Royal Harrington, builder
Philip H. Smith, farmer
Geo. W. Hubbard, bank officer
J. C. Colony, manufacturer


Orrin Cook and the Fairy Tale Lost

One of the things that some of us who would prefer to lean towards the “living history” side of the reenacting hobby tend to do is adopt a first-person persona. In essence, we try to become like actors, pretending to be a person from the period we are attempting to recreate. Some make their persona up from whole cloth; others base it on a historical figure. The latter is the case with me. I have two people whose historical identities I attempt to pay homage to– the first being Edwin H. C. Wentworth; a veteran of the 6th Massachusetts Militia, who later served with the 22nd Massachusetts Volunteer Infantry. The other, more recently discovered by me, is one Orrin Wilkins Cook.

I first became aware of Orrin Cook when researching the arms of the 22nd Massachusetts. Craig Barry was kind enough to point me at an interesting entry in the catalog of the Springfield Armory (search for “SPAR 100” here), where there was a quote (reputedly from one Orrin W. Cook) that stated:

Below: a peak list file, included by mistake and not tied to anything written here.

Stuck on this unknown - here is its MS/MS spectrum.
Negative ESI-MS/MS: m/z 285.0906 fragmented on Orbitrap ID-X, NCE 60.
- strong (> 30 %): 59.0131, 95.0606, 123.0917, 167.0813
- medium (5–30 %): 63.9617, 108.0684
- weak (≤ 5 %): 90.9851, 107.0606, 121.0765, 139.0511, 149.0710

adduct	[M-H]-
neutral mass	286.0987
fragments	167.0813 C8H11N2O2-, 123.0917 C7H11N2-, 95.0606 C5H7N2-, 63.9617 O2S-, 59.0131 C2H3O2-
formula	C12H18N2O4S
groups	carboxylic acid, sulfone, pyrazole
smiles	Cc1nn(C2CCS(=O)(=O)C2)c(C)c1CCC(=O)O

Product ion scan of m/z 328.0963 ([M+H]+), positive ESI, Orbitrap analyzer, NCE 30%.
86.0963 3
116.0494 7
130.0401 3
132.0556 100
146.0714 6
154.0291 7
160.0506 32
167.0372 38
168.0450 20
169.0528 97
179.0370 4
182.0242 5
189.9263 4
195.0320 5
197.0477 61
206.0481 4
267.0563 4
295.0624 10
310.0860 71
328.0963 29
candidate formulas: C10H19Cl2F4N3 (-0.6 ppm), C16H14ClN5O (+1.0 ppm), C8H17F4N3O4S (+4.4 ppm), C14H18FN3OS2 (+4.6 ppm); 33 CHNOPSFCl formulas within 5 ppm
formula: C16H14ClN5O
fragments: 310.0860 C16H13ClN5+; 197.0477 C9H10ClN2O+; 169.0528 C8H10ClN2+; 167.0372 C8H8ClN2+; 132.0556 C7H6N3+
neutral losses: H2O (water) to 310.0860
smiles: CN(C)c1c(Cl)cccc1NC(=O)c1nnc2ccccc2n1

“Some of our boys got Austrian rifles, some Enfield, and others Springfield. I got the Enfield, and Bob got the finest arm of the whole lot, a fine United States Springfield rifle. Training in the use of these weapons was startlingly belated and haphazard.”

This piqued my interest. The quote indicated a letter or journal entry by a member of the 22nd Massachusetts that was not an officer, but a private. That’s some serious meat to hang on the bones of a first-person impression, should it be findable. So I set off on a quest for Private Cook that led me around the internet and finally into the archives of the Connecticut River Valley Historical Society. There, I was able to lay my hands on the war diary of Private Orrin Cook of the 22nd Massachusetts, Company B.